RUBRIC FOR ASSESSMENT OF INDIVIDUAL COMPETENCY ATTAINMENT

                                                                        School

                                                                       Teacher

                                    Program Name:


       LEVEL OF ATTAINMENT (LOCAL DISTRICT PERCENTAGES MAY BE DIFFERENT THAN SAMPLE)
          3                 2                 1                0                 0
        90% +             80% +             70% +           60% +         Less than 60%
                                                        APPROACHING
      MASTERED          EXCEEDED          ATTAINED                         UNATTAINED
                                                         ATTAINMENT

Student presents a clear,        Student presents a clear,     Student meets assignment       Student knowledge of the       Student knowledge of the
specific understanding of        specific understanding of     expectations. The student      topic is understood, but at    subject is not shown. Steps
the competency. All notes,       the competency. High          demonstrates new               minimum level of               through the process were
assignments, test,               interest and excitement       knowledge learned in oral      competency. The                not followed. Notes, tests,
workplace records and labs       leads the student to an       participation and or written   assignments, notes and         assignments, workbased
required are completed on        investigation that reaches    tasks. The work is well        labs are occasionally          learning and labs lack
time, are extremely well         beyond requirements. All      organized and complete.        incomplete and could be        neatness, organization,
organized and questions          notes, assignments, tests,    The student understood the     organized better. Some         detail and evidence of new
are answered accurately.         workplace records and labs    assignments. He/she used       resources have been used,      knowledge. Work does not
High interest and                required are completed on     the resources required and     but it is not clear what the   meet requirements. Parts
excitement have lead the         time, are very well           organized information in all   student understood. Some       are missing. Participation is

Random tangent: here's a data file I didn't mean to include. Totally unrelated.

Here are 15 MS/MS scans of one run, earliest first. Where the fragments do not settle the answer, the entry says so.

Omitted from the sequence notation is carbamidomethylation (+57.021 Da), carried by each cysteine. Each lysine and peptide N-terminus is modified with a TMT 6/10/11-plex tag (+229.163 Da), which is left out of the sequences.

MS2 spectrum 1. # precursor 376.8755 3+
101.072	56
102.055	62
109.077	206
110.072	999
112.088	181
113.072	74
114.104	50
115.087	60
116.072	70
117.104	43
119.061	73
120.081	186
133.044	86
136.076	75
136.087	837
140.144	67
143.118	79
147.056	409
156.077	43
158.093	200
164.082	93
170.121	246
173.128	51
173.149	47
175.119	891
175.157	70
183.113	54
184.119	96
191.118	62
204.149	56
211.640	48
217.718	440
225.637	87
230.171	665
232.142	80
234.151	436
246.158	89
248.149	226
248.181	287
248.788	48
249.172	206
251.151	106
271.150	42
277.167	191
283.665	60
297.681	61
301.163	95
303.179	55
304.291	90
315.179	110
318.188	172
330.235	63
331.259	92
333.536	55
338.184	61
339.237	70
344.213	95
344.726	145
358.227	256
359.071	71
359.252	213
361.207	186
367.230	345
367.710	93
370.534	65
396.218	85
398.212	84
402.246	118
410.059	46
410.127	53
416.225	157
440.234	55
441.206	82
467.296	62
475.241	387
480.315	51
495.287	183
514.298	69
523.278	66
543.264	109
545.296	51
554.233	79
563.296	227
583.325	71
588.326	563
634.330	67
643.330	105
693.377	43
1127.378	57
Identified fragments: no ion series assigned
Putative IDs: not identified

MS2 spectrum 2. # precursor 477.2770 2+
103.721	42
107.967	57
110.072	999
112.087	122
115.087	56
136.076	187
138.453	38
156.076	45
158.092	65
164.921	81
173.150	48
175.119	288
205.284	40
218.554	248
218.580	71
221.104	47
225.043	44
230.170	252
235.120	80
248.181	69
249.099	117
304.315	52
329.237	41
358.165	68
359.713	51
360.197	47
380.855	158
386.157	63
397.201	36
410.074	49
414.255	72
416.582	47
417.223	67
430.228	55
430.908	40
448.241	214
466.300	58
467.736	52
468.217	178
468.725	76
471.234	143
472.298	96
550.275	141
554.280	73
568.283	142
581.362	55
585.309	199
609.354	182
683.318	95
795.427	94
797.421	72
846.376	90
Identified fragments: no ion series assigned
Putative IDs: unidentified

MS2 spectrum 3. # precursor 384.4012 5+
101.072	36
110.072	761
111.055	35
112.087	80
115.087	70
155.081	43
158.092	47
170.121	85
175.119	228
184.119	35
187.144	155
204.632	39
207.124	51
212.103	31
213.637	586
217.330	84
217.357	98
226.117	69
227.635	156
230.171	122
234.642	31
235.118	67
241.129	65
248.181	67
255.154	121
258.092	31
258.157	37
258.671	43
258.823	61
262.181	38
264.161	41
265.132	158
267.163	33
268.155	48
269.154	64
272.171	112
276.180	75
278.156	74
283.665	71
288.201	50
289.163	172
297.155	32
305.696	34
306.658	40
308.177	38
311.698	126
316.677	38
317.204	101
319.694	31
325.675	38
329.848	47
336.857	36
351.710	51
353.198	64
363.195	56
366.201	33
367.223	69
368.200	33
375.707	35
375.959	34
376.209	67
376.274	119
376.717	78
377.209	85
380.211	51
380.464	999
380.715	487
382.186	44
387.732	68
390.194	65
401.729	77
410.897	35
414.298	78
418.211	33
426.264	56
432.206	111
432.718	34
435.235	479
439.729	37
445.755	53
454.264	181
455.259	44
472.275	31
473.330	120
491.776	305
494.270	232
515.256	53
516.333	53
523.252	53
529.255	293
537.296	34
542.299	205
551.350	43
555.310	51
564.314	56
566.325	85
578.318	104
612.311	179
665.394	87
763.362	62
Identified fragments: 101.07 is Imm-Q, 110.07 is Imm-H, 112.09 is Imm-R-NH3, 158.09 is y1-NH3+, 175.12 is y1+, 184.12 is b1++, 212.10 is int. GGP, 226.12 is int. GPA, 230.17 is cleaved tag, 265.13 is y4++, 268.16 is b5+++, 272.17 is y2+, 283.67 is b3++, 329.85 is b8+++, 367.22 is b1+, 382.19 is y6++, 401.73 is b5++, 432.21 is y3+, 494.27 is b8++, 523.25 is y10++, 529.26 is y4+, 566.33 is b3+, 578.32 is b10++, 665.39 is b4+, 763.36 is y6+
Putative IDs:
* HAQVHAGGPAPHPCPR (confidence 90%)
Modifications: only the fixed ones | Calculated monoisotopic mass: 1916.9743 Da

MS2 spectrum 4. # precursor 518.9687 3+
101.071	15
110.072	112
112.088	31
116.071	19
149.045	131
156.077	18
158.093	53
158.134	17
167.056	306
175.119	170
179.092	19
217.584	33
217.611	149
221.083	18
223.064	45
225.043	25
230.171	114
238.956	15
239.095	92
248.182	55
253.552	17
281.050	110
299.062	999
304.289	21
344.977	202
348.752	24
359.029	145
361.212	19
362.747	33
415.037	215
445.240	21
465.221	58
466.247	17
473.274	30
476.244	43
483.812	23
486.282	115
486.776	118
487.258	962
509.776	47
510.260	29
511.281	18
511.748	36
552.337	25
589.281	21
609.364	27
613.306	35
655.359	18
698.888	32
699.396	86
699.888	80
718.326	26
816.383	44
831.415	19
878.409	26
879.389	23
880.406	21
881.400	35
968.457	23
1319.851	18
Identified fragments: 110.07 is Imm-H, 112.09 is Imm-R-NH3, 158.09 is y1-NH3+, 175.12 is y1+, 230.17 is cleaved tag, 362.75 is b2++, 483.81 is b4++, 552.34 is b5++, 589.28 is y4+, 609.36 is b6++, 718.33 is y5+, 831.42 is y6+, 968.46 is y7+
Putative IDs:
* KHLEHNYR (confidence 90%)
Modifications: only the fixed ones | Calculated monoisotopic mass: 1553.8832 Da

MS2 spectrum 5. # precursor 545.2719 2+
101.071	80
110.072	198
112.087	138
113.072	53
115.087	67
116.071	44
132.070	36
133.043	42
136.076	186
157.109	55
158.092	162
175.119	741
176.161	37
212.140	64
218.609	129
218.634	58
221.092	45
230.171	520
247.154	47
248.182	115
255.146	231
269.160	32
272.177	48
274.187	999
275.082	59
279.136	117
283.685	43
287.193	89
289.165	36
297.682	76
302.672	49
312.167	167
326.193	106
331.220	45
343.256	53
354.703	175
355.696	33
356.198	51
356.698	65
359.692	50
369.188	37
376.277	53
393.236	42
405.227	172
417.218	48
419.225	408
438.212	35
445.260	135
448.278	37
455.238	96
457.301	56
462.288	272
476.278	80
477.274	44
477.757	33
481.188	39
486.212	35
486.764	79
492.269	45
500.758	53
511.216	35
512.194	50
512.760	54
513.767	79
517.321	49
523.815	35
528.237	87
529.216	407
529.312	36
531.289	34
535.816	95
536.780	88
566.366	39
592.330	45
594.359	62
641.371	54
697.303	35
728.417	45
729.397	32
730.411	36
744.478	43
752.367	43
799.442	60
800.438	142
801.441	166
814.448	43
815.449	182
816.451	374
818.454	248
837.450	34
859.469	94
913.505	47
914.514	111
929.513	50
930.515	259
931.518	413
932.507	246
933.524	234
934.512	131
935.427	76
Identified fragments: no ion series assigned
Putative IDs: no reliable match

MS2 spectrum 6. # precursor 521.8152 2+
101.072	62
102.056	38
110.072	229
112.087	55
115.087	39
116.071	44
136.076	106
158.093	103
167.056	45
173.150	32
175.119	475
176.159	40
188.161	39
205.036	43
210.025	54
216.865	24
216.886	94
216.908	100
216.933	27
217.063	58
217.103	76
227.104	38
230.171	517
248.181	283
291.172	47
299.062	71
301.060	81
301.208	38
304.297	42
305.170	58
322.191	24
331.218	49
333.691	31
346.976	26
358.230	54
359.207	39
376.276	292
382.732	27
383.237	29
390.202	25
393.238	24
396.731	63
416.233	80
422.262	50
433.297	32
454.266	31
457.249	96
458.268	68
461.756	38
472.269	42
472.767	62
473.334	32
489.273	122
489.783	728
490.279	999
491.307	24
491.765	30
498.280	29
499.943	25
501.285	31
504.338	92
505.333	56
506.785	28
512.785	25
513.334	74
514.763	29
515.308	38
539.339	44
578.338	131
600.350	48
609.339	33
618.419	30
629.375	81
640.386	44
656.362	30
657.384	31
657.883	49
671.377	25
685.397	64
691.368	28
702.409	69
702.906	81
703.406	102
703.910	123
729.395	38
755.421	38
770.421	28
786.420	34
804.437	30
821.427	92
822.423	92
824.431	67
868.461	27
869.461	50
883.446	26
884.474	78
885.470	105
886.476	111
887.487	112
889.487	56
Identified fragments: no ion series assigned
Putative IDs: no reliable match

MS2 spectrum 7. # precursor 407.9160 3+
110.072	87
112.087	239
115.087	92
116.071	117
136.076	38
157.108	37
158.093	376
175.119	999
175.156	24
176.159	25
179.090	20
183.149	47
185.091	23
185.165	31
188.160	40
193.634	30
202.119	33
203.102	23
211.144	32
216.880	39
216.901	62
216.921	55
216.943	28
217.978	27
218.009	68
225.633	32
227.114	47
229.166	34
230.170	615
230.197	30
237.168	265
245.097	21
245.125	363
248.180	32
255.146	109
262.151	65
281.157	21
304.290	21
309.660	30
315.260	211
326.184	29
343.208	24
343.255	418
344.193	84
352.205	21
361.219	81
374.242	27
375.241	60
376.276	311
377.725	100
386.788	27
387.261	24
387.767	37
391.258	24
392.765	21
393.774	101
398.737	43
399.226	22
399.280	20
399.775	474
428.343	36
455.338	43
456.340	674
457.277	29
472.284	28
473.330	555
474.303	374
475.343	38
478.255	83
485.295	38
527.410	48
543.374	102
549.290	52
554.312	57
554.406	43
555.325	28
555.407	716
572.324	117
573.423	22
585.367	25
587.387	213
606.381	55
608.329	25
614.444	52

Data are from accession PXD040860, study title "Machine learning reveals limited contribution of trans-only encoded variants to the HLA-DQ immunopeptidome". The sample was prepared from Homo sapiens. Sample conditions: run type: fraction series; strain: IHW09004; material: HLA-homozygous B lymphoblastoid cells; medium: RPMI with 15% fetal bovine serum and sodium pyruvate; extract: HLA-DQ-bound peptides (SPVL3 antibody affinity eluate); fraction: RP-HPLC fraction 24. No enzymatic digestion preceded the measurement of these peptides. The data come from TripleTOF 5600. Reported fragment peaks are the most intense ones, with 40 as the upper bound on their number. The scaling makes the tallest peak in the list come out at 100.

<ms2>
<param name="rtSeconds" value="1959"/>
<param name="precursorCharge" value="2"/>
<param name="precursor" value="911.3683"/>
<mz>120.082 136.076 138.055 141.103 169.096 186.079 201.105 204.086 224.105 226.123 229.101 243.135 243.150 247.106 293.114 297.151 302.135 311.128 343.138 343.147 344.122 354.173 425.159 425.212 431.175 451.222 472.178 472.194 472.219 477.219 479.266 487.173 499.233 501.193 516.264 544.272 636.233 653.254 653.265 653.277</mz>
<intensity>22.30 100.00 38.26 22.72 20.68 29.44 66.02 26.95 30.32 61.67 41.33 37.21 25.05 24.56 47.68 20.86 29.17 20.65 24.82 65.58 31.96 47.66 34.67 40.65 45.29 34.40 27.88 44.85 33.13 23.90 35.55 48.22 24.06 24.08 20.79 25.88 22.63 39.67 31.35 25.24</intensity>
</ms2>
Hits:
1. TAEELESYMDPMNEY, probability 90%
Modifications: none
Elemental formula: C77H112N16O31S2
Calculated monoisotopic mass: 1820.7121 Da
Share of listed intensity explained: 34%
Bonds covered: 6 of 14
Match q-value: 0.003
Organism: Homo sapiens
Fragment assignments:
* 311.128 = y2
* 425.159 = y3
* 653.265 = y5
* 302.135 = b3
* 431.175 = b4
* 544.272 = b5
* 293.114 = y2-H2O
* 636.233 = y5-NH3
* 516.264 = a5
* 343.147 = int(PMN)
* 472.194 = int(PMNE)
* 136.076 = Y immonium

student to reach far beyond      organized and questions       notes, assignments, tests,     of the information included    weak, or student is often
the requirements. Student        are answered accurately.      workplace records, debates     by the student was not         not participating. Labs,
has read related materials       The student has used more     and labs. All notes,           important to the topic.        tests, CTSO participation,
and has used many                resources than required       assignments and labs are       Student does most of what      and assignments are poorly
sources of information for       and demonstrates new          complete, carefully done       is required, but nothing       done and fall well behind
reports and or experiments.      knowledge both orally and     and the student meets just     more. Some of the work         the standard level of
The student has used             in written work and uses      above the minimum              may not be finished. Tasks     achievement. Overall, the
his/her new knowledge            this knowledge in his/her     requirements and               are not carefully done and     student has failed to grasp
when participating in all oral   assignments and oral          expectations. All tests,       the information from the       new concepts covered in
discussions, assignments         participation. New            workplace records, CTSO        resources is not used.         the competency. The level
and written work. Student        knowledge is evident when     participation, assignments     Tests, labs, notes, CTSO       of achievement is below
makes connections                student shows connections     and labs meet the standard     participation, and             60%.
between classroom and            between classroom and         level of achievement           workbased learning results
workplace. The students'         workplace relationships.      between 70% to 79%.            are at a level of
notes, tests, labs,              Student notes, tests, labs,                                  achievement between 60%
workplace records,               work place records, CTSO                                     to 69%.
debates, CTSO                    participation, debates and
participation, and               assignments are clearly